Gambel's Quail (Callipepla gambelii) is a small North American ground-dwelling bird that inhabits the desert regions of the American southwest and Mexican northwest. The Gambel's quail is named for William Gambel, a 19th-century explorer and naturalist in the southwest. They are easily recognized by their top knots and scaly looking plumage. Gambel's quail have bluish-gray plumage on much of their bodies. The males have chocolate colored feathers on the top of their heads, with black faces, and white stripes above the eye. Their diet is primarily made up of plant matter and seeds. The Gambel's quail is able to fly but generally does so only for short distances. They don’t migrate. They primarily move about by walking and can move very fast through the brush. They are a non-migratory species and are rarely seen in flight. Any flight is usually short and explosive, with many rapid wingbeats, followed by a slow glide to the ground. In the late summer, fall, and winter, adults as well as the young gather into large coveys. In the spring they pair off for mating. The nest is a shallow scrape concealed in vegetation. The female lays 10-12 eggs which she incubates for 21-23 days. The chicks follow the adults out of the nest within hours of hatching. This Gambel’s quail was photographed in Green Valley, Arizona, USA.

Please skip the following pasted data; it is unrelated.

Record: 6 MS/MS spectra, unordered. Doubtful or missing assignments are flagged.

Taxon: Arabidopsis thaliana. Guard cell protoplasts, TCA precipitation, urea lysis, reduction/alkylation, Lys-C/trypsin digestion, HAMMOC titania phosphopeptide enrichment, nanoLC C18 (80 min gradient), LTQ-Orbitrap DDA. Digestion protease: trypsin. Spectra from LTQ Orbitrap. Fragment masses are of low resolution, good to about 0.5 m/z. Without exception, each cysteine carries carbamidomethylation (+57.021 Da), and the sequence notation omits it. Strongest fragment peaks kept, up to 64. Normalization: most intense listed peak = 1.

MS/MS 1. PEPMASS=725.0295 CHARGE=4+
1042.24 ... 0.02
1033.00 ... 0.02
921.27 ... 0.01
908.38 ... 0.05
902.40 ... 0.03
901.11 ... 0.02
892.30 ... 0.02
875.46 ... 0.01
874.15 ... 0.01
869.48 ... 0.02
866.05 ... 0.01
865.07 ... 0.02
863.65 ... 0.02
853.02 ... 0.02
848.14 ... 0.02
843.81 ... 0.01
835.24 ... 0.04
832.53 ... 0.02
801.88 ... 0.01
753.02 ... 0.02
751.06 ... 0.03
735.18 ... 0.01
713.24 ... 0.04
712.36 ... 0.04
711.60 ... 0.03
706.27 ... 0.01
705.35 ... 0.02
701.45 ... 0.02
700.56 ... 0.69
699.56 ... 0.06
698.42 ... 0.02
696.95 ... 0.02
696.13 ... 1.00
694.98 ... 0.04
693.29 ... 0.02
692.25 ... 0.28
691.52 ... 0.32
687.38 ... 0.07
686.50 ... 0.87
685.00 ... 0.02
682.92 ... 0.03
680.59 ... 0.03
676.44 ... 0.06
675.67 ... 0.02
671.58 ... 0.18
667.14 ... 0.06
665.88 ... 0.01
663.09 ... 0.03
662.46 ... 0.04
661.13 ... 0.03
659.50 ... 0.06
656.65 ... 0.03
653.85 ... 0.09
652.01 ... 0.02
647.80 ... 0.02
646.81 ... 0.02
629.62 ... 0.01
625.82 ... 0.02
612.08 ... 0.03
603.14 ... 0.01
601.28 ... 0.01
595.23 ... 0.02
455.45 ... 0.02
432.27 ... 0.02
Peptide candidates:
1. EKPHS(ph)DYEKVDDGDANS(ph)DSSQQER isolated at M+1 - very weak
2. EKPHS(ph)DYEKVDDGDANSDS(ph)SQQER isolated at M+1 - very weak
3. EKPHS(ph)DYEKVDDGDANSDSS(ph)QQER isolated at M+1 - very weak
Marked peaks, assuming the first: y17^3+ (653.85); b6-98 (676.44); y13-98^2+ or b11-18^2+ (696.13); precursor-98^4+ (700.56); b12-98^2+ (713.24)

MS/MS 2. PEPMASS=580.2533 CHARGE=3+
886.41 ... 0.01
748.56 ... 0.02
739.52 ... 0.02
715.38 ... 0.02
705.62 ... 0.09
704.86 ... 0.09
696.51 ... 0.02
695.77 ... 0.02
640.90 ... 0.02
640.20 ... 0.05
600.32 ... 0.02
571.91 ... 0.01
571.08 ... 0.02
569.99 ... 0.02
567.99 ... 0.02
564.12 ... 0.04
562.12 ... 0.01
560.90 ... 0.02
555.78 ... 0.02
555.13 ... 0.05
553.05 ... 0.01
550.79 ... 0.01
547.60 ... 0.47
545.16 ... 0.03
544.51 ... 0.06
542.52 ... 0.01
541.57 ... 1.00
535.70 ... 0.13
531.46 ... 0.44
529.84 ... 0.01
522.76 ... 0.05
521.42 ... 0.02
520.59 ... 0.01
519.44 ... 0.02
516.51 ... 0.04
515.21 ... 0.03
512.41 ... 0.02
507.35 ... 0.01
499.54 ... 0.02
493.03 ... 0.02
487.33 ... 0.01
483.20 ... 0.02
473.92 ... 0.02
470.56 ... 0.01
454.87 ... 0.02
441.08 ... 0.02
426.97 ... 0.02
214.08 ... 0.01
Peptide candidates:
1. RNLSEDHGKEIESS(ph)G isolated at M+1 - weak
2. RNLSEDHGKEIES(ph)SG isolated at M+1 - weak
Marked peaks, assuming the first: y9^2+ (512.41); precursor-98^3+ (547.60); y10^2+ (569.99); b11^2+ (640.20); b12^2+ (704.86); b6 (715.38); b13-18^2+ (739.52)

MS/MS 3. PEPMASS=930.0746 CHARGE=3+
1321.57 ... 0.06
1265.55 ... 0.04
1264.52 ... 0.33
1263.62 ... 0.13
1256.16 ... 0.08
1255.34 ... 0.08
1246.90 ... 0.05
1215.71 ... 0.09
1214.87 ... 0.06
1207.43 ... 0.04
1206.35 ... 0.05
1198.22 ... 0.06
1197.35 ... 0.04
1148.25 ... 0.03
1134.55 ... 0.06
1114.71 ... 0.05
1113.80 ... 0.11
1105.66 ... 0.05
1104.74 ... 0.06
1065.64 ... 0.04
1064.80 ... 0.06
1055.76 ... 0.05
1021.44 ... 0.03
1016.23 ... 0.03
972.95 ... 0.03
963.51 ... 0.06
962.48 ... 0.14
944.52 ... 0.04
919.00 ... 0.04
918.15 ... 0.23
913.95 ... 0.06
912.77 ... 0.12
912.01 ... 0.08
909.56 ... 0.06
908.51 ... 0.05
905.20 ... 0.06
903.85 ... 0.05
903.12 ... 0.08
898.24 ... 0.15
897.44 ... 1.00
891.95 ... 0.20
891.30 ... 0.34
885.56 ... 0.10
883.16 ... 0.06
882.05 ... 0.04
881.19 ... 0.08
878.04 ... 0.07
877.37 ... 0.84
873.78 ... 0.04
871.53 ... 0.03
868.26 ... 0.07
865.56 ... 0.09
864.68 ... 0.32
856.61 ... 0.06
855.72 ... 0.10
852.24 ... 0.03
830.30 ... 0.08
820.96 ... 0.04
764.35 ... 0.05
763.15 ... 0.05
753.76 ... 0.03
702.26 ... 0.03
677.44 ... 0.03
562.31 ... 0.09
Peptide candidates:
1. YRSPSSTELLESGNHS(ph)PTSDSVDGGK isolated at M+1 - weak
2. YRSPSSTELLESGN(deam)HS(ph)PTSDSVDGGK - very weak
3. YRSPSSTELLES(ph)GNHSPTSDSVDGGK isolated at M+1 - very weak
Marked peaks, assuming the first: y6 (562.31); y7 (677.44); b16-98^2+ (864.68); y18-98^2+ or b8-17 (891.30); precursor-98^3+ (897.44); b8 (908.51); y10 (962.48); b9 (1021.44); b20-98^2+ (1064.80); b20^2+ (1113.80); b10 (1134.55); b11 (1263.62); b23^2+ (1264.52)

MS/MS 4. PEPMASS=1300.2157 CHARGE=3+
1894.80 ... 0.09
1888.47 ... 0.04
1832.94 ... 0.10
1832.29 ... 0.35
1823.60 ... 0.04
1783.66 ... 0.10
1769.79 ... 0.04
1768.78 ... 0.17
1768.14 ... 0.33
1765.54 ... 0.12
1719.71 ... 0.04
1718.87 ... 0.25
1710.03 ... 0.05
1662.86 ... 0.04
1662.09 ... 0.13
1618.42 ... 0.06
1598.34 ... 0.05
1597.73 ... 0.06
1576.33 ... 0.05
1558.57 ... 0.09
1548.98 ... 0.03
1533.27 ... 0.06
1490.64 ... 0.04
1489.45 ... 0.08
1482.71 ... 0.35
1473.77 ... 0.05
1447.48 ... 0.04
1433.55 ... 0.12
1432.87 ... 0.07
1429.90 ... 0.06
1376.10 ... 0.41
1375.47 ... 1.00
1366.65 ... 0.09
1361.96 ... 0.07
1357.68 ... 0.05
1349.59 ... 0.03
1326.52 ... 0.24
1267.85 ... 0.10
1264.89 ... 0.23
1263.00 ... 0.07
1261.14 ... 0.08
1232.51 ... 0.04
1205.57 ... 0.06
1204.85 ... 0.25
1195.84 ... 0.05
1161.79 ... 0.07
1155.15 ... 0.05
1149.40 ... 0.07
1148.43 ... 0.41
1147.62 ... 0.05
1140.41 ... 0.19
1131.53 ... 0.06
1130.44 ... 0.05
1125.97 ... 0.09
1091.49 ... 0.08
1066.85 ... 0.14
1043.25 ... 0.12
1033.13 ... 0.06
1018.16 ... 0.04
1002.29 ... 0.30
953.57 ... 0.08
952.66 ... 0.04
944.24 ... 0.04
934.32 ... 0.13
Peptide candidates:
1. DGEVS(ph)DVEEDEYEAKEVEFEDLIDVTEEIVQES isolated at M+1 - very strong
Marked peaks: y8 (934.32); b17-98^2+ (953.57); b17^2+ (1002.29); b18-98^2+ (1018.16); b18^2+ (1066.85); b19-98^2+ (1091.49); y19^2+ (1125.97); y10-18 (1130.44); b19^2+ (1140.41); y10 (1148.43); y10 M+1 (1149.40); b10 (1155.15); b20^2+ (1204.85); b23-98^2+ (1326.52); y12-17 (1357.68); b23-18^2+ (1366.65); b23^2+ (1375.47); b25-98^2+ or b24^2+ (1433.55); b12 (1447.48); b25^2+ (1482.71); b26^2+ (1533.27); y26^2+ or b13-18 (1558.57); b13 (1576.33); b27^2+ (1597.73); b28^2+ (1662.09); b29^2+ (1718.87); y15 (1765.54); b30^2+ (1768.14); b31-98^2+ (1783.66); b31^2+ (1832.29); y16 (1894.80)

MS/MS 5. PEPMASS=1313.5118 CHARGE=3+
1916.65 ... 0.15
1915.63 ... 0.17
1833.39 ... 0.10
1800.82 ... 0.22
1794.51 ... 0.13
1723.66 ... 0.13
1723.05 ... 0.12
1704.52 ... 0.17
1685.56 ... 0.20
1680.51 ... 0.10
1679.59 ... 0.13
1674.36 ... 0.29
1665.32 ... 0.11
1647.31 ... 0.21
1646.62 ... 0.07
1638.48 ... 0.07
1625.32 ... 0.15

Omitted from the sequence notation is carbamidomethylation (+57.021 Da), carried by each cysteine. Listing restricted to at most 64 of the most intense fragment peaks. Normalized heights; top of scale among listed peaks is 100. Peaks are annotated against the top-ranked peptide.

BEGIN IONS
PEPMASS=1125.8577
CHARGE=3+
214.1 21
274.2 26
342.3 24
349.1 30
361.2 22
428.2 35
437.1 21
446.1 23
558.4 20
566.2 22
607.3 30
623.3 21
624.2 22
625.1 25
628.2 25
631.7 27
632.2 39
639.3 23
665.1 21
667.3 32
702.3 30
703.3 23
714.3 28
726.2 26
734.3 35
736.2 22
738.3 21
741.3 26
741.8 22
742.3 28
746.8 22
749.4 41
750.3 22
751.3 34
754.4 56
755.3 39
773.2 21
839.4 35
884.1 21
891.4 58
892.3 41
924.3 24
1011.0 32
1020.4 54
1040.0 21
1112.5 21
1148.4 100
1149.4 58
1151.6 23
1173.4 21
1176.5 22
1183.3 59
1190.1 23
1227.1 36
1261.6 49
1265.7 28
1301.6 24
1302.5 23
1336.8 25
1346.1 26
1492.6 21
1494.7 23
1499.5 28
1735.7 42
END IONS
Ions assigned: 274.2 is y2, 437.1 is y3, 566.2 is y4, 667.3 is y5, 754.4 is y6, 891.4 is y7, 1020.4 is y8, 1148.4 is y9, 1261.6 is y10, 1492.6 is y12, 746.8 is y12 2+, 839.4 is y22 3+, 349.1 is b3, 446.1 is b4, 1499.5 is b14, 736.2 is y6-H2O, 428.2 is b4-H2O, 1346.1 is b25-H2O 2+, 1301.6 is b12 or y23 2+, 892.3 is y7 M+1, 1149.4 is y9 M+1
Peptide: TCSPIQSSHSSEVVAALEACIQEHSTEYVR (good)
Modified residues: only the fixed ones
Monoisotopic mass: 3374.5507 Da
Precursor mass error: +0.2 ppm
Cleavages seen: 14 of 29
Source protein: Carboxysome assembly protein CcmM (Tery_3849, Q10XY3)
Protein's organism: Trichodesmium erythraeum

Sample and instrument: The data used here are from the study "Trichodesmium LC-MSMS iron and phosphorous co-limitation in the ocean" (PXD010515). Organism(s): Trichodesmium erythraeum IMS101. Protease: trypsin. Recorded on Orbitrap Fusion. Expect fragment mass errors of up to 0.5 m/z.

August 13th, 2021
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